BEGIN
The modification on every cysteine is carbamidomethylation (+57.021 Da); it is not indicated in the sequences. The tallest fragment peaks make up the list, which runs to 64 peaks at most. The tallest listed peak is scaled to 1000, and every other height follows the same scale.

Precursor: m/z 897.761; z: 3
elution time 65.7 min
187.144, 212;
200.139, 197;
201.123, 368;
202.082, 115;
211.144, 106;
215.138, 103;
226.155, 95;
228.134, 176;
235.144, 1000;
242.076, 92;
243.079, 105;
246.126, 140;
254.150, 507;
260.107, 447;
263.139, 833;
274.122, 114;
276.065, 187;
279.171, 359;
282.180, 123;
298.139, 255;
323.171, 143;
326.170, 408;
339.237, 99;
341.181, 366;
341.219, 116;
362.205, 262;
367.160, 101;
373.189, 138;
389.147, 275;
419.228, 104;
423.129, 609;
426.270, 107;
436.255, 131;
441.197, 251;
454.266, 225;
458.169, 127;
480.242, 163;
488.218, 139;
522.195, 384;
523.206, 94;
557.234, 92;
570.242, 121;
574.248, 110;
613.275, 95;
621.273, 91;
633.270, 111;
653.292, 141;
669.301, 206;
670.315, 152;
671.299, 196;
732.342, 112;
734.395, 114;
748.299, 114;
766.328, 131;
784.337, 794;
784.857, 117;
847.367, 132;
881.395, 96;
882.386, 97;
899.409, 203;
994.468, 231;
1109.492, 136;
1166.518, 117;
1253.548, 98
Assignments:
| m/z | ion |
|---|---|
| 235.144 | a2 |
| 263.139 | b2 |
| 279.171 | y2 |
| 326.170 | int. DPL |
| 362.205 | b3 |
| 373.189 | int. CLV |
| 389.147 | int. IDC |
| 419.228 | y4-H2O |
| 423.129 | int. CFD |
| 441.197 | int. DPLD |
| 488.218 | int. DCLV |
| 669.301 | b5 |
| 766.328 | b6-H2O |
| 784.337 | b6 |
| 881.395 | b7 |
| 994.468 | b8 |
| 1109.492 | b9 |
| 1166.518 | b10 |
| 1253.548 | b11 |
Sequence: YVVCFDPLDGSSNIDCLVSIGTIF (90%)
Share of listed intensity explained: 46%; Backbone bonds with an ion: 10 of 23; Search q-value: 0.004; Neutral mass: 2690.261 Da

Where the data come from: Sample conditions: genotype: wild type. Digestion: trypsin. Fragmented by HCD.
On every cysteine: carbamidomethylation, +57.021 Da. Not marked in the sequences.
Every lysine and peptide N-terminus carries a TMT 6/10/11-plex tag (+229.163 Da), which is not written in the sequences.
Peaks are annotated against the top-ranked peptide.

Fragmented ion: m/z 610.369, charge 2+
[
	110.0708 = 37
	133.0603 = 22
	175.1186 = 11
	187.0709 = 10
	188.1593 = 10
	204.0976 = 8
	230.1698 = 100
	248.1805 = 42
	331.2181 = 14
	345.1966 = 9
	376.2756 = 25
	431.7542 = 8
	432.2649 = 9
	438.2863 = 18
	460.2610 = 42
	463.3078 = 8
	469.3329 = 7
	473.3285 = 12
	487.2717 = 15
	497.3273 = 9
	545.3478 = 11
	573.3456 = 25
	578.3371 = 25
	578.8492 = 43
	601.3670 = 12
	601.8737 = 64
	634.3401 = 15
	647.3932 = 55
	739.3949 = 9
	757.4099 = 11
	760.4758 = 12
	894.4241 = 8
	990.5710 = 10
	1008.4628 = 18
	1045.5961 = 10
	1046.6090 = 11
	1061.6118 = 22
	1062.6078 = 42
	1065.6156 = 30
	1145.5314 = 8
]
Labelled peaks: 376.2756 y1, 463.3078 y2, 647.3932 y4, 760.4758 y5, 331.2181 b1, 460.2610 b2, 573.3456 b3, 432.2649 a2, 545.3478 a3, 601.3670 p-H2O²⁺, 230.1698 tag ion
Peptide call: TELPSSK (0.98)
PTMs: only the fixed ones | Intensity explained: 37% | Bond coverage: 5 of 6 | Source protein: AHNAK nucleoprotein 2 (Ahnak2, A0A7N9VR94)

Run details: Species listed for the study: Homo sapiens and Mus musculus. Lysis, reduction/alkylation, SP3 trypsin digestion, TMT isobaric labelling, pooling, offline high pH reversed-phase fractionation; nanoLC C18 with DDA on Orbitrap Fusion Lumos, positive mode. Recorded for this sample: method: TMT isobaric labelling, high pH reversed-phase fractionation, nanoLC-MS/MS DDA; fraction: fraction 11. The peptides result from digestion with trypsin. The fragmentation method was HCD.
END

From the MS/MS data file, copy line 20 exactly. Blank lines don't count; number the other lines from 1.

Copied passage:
276.065, 187;